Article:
Chris Jones might have had an entire team staring at their Grey Cup rings when he left the Edmonton Eskimos before the last piece of confetti had fallen last season.
He might have ticked off the Calgary Stampeders back in the day, when the Toronto Argonauts wanted him as their defensive coordinator and didn’t play by the rules seeking permission to sign him. He definitely got the attention of the CFL when he refused to line up his players prior to the national anthem.
But the black shirt and sunglasses routine is not appropriate garb relative to his latest caper as head of the Saskatchewan Roughriders, in which he is said to have violated unwritten code by plucking two non-import members of the B.C. Lions destined for their practice roster, rookie offensive lineman Dillon Guy (above) and second year defensive lineman Ese Mrabure, at the start of the season.
Lions coach/GM Wally Buono said Monday he had no problem losing either player to the Riders, who have spoken to the pair according to multiple reports but have yet to announce a signing and won’t likely until they complete an opening week bye.
Truth is, if Buono really wanted to keep either player he could have simply put them on an injured list and paid them a full salary. Instead, both were offered practice roster spots on the weekend but declined.
3DownNation reported Buono was livid with the Riders, who submitted an active roster two short of the 46-man limit in obvious anticipation of scouring the market. But anger wasn’t evident with Buono at all as the Lions took the field with the group they want to open the season with when facing the Calgary Stampeders Saturday.
“I think it’s both legal and ethical,”Buono said. “If a player can be on full salary I wouldn’t want that held over me. This is the whole reason why we have a practice roster. The players made no commitment to the B.C. Lions.
“They were never on the practice roster therefore technically there’s no ethical issue to this. I couldn’t care less if we lost the guys once we put them on the list to be honest.”
If the idea a fuss was being made over two non-imports who likely weren’t going to get playing time immediately was the biggest problem facing the Lions, Buono could already map out a Grey Cup parade route.
There’s a handful of other things more troubling, like the absence at practice of right tackle Levy Adcock to an ongoing knee issue, or the fact B.C. still has 12 defensive linemen under contract, a clear sign the Lions have yet to discover a pass rush.
If there’s a bigger issue to resolve one day, it’s the fact all teams have only around a month each year to determine the value of a Canadian draft pick who often isn’t pro ready. It’s no secret that teams would like more developmental time but are opposed by the CFL Players Association, who want members to have the chance to work elsewhere as needed.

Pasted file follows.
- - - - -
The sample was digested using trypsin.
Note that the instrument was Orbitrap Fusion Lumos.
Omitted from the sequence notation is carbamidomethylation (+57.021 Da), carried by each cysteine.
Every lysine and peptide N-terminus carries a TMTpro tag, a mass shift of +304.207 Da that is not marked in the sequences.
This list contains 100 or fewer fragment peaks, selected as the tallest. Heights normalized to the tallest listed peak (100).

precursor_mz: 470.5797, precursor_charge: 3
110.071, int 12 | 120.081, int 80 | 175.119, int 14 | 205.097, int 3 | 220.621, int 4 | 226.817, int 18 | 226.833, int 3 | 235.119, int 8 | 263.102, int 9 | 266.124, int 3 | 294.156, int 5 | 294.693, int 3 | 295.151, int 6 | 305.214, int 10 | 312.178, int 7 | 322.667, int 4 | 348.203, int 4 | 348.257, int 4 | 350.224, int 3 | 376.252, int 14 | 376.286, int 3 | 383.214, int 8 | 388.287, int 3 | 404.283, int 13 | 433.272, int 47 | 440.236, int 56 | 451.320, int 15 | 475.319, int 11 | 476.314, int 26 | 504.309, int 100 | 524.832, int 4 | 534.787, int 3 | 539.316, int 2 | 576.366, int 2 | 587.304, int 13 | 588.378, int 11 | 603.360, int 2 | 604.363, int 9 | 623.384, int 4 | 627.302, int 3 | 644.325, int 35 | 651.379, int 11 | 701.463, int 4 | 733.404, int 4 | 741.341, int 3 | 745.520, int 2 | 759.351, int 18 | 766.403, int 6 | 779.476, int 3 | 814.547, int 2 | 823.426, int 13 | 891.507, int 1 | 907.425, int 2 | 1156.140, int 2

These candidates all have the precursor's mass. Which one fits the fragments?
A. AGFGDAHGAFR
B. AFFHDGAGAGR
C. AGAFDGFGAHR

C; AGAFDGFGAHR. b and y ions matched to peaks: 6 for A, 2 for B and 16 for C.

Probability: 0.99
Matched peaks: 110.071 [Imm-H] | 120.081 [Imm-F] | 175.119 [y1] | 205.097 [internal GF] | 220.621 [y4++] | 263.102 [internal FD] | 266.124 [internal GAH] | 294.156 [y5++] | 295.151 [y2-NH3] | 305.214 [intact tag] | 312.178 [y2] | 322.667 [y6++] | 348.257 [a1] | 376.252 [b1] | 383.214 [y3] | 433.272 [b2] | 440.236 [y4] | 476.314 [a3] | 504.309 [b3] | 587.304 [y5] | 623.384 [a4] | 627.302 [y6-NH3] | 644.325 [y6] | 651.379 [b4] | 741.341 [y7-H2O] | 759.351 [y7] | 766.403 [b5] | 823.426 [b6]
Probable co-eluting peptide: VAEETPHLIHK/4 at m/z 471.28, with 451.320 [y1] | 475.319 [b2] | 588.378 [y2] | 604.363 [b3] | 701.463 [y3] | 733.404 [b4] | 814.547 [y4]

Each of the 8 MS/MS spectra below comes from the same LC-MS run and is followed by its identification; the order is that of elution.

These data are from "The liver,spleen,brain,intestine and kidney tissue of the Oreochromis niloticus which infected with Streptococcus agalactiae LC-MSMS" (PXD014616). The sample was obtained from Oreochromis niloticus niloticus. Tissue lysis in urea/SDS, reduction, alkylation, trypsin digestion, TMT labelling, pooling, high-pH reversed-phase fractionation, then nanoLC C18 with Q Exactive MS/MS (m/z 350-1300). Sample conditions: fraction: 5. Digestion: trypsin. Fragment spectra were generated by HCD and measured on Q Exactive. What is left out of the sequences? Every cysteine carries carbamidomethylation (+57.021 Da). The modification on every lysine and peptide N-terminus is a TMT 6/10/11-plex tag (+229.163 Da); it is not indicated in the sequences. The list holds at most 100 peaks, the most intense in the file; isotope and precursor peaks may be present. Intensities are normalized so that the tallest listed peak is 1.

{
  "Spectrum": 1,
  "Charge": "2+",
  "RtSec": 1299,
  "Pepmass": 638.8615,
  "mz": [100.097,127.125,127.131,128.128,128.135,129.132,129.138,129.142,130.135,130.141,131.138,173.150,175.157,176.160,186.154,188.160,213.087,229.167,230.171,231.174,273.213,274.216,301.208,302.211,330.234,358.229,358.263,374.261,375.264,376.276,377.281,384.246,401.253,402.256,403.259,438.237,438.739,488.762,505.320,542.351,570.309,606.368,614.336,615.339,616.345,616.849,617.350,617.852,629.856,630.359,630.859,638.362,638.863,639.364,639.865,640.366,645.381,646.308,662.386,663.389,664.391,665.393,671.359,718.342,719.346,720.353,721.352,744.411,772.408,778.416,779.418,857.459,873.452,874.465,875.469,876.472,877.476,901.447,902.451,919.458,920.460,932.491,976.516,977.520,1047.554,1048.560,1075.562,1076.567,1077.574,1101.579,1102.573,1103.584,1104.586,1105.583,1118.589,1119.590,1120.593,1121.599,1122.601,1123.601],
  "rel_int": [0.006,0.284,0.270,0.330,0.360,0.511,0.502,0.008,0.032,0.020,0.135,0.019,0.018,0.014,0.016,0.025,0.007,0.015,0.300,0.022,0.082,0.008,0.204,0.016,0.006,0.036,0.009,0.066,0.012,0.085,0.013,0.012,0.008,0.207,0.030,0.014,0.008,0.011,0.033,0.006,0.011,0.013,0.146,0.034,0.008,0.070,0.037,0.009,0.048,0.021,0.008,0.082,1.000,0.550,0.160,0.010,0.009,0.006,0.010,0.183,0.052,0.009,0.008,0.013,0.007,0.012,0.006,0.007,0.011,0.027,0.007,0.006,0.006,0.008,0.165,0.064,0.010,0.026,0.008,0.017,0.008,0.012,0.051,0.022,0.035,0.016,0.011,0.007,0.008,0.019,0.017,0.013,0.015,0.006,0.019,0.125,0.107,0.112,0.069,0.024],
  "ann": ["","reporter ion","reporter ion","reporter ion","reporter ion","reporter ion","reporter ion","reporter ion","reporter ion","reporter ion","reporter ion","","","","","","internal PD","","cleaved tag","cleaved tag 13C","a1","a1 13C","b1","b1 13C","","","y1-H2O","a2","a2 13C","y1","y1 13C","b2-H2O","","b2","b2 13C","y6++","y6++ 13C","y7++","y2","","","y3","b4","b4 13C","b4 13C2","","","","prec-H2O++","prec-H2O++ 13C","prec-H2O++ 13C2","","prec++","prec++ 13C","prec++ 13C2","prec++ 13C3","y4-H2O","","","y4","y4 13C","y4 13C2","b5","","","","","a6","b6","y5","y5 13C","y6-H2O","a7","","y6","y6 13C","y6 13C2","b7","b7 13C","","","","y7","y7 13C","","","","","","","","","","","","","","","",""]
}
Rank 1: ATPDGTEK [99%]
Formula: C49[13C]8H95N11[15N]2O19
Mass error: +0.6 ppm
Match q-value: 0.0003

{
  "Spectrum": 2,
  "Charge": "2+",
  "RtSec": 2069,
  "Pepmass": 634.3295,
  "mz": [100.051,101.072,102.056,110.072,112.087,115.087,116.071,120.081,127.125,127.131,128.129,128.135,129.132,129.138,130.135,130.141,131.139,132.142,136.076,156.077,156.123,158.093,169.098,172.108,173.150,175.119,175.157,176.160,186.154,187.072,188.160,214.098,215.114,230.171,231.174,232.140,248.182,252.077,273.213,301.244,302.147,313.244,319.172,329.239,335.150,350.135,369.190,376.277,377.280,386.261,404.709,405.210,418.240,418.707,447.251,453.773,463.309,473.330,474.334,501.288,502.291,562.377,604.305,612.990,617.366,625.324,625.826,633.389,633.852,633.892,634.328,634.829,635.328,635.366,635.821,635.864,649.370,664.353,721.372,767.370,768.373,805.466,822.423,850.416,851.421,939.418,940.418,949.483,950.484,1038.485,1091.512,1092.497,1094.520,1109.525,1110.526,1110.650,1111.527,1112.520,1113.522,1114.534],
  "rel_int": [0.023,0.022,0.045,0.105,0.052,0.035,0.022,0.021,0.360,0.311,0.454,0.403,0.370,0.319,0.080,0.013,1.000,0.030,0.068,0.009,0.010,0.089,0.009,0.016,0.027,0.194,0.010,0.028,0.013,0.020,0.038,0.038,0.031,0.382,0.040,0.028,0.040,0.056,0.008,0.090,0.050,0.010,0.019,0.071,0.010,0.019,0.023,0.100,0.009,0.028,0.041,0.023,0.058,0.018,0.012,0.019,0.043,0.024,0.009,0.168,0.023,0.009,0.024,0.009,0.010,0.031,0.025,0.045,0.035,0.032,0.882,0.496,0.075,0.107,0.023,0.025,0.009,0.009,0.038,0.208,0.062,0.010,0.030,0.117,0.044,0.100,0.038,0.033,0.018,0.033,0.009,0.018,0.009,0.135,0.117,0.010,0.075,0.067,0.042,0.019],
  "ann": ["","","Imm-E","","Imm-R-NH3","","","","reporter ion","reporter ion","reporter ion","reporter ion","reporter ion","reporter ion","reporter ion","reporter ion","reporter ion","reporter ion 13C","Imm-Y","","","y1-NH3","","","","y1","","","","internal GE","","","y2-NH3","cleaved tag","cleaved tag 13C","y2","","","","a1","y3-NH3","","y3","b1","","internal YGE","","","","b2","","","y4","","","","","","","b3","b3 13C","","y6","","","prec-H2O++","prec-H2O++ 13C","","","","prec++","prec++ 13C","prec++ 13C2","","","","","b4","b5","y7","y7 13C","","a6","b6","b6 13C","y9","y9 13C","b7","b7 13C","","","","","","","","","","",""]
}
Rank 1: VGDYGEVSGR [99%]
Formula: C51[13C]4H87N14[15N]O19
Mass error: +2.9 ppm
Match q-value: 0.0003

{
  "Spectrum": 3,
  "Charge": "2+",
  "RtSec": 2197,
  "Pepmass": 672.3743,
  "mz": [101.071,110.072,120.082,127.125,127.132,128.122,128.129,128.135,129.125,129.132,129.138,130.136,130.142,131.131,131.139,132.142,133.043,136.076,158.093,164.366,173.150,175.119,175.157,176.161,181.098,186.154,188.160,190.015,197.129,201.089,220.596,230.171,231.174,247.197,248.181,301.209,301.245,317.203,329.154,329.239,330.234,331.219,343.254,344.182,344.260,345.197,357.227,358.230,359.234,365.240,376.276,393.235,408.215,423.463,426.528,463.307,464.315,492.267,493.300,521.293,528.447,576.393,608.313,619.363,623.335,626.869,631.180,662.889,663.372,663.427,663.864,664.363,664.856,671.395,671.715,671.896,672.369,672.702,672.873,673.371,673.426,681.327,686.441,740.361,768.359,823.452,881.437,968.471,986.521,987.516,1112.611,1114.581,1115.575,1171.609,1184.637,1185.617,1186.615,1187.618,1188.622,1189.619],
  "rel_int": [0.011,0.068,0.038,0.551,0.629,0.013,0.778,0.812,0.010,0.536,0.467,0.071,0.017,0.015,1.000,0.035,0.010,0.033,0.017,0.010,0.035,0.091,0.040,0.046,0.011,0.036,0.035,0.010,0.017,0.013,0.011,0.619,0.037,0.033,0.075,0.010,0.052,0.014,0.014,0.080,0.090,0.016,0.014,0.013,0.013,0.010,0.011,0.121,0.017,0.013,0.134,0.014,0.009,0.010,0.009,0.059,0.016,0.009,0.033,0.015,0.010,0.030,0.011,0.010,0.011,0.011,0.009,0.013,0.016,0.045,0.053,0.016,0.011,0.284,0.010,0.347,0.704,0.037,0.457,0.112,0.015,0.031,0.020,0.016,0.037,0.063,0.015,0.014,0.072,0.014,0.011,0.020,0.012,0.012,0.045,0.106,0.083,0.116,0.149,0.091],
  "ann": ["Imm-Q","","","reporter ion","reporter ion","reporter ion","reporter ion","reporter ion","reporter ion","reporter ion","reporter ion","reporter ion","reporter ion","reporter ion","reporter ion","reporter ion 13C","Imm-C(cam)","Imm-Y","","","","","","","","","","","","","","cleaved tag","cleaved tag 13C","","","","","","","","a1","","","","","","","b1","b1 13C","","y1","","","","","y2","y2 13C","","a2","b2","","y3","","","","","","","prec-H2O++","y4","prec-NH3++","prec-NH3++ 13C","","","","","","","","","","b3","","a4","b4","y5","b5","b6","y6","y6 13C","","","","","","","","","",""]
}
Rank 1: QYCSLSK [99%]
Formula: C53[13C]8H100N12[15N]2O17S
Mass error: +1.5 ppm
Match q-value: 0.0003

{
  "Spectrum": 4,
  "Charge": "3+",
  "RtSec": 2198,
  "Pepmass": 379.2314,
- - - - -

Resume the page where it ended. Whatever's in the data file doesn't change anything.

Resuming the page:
Also, Riders fans are quick to point out it was only three years ago when the Lions used the practice roster procedure in similar fashion when they plucked long-snapper Jordan Matechuk in the middle of the season.
But the loss of Guy and Mrabure were top of mind instead at practice anyway.
Guy was a highly-touted pick by the Lions in this year’s Canadian draft who was being groomed slowly and bothered by knee trouble, according to Buono, in camp. Mrabure improved this spring but his departure makes him the new Lions poster child for the team’s inability to develop Canadian talent over the years.
B.C. overvalued Mrabure’s stock in last year’s draft, taking him fifth overall, spent the year gathering a game cheque on the injured list before being demoted by the Lions on the weekend. Small wonder he left. Lions officials admit they never gave him a chance prior to training camp this year. It’s as bad a draft mistake by the Lions since they took receiver Adam Nicholson with the eighth overall pick in the 2007 draft.
To the Lions though, draft placings are irrelevant once players sign. Buono said Mrabure and Guy weren’t disappointments so much as they were beaten out for jobs by two other CFL draft picks, Maxx Forde and Surrey product Jaz Dhillon respectively, proof the draft process really does work. Forde made this year’s roster despite being a seventh-round pick last season by the Lions. Dhillon, a UBC/Surrey Rams product, was initially selected by Toronto.
Out go two players, in come two more. B.C. will bring in another offensive lineman, recent Calgary cut Quinn Horton, formerly of SFU, and have offered the player they cut before losing Guy, T-Dre Player, a practice roster spot. Player, quite understandably, told the Lions he’ll examine his options before he accepts a chance to return. After all, in the last year Tommie Draiheim, Cam Thorn and now Guy are former offensive line teammates who have been coveted elsewhere; he may well find a better opportunity himself.
So the Lions will put Bryant Turner, Geraldo Boldewijn, Zach Minter and Anthony Allen on their injured list later this week, and could have done the same with their two Canadians, but chose otherwise and thus defined the value in their eyes between them and more experienced talent.
“We’re going to have 51 or 52 under salary and that’s probably over budget,” Buono said. Free market economics played out differently for two more examples of a draft process that doesn’t work, and the Lions aren’t blaming a division rival for losing players they say they didn’t want.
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